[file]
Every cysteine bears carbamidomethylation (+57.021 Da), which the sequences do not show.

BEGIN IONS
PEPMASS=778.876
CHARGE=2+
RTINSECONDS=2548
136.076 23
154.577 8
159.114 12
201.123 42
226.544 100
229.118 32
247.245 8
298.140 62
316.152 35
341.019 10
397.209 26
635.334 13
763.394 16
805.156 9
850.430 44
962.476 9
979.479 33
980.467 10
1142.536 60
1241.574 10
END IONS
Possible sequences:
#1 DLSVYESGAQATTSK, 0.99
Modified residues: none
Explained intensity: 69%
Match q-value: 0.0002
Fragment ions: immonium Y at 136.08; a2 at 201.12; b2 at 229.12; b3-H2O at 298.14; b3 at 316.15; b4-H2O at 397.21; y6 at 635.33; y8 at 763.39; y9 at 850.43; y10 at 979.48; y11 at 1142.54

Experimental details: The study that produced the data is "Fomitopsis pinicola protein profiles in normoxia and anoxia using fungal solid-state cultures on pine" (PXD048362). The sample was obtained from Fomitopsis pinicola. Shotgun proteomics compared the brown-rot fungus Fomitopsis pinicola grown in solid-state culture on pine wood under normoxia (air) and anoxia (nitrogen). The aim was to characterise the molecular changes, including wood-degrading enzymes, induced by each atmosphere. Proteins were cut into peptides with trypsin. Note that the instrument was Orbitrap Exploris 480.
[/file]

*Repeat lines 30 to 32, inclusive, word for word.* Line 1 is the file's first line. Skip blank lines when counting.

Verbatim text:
Explained intensity: 69%
Match q-value: 0.0002
Fragment ions: immonium Y at 136.08; a2 at 201.12; b2 at 229.12; b3-H2O at 298.14; b3 at 316.15; b4-H2O at 397.21; y6 at 635.33; y8 at 763.39; y9 at 850.43; y10 at 979.48; y11 at 1142.54